Carrot or Stick – What’s the Best Way to Get Your Livestock to Do Something?

The other day I was talking to a friend who was trying to figure out how to get her kid to quit yelling in the house. One idea was to tell him that if he yelled he would lose Gamebox time. But then, if he started out the day yelling, and he lost his game time, he'd have no reason not to yell the entire rest of the day. So that didn't seem like a good solution. Another idea was to tell him that for every hour he could spend using his "indoor" voice, he'd be given a certain amount of time to play his games. But what to do if he yelled some and used his indoor voice some? This is a problem we've all faced when trying to create a consequence that will get someone or something to do what we want. Trying to decide whether to use something positive (a carrot) or something negative (the stick) can be a little tricky. So let's break it down to see if that helps. Reinforcement Consequences that increase the likelihood of a behavior are reinforcers and they can be either positive or negative. Reinforcement is there to increase the likelihood of a behavior. If you want your kids to clear their dishes from the table after a meal every time, you want to reinforce that behavior by either positive or negative consequences. Those consequences are reinforcers. Creatures seek positive reinforcers. For example, when a hungry animal searches for a nutritious food, or a thirsty animal walks to water, or a hot animal seeks shade, they do so because food, water and shade are positive reinf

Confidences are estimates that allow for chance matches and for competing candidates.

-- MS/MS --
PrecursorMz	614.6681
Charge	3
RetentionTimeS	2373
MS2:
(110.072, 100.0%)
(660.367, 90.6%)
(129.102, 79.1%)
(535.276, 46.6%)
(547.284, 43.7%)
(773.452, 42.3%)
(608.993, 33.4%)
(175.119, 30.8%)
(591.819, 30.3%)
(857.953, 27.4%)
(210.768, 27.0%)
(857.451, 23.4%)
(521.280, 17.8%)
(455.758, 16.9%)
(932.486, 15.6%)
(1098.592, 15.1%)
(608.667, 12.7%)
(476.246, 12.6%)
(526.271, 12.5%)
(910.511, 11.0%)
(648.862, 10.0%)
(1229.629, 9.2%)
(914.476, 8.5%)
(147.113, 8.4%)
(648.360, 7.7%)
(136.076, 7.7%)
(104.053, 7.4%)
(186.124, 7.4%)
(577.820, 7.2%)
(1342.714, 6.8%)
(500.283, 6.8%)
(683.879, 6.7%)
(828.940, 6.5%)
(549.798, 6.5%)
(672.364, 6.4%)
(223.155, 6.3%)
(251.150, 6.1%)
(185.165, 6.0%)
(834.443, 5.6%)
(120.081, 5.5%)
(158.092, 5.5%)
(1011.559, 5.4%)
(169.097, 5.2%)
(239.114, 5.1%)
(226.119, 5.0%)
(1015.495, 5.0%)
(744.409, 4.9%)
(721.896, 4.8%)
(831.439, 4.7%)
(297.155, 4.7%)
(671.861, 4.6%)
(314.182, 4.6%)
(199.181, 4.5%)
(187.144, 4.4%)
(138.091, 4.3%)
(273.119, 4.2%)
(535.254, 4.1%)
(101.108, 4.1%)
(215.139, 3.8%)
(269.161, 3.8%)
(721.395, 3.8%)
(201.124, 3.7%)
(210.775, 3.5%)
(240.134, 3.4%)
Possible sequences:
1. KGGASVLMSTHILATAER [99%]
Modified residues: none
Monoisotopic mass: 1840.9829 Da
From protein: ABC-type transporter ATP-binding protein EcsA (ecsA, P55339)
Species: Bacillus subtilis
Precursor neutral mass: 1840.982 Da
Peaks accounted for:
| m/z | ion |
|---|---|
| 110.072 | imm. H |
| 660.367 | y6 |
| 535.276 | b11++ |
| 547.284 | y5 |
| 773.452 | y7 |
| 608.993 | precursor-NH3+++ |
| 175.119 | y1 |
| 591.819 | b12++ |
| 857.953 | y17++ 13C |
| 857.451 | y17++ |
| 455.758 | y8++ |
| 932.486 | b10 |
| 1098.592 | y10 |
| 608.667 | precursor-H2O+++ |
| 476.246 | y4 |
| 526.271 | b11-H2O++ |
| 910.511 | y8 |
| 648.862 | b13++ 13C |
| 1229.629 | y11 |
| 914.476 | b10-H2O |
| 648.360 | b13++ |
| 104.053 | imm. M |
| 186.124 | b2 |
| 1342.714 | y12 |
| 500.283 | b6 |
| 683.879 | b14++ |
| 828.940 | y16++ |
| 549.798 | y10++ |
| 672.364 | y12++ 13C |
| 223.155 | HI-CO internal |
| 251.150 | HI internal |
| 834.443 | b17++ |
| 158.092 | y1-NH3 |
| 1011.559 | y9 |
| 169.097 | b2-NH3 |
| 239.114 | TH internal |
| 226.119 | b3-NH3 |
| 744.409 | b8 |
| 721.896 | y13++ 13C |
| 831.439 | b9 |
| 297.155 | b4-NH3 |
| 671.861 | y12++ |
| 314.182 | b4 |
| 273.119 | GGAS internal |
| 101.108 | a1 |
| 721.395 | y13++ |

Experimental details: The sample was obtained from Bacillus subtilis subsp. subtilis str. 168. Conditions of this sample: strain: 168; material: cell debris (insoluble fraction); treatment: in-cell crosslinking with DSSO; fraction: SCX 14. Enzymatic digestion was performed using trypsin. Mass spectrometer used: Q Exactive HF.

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One thought on “Carrot or Stick – What’s the Best Way to Get Your Livestock to Do Something?

  1. I have a long history of doing the wrong thing. I used to try to be gentle when getting a cow into a loading chute, but ended up yelling, running, waving my arms, etc. (To my shame, I occasionally still yell at my helper, but in a whisper, through gritted teeth.)

    Over the last few years, I made a concentrated effort to talk quietly to the cows while I move among them (not exactly a cow whisperer, but I’m learning) and introducing them to new things through repetition of actions with positive consequences, like leading them through the chute (probably frowned upon by safety experts) to some fresh hay in the corral.

    I’m sure lots of people have also given treat to their cattle. Right now, I’m chopping kale plants through the snow and hand-feeding leaves of kale to the animals every day, which they anticipate.

    The last thing that has really helped me is having a helper (Marius) who is calmness personified. He says, “Should I try walking over there?” Or, “I guess we could just let them stand for a minute?” And to the cow (while giving her a gentle push in the chute), “C’mon, girl, it’s not so bad.”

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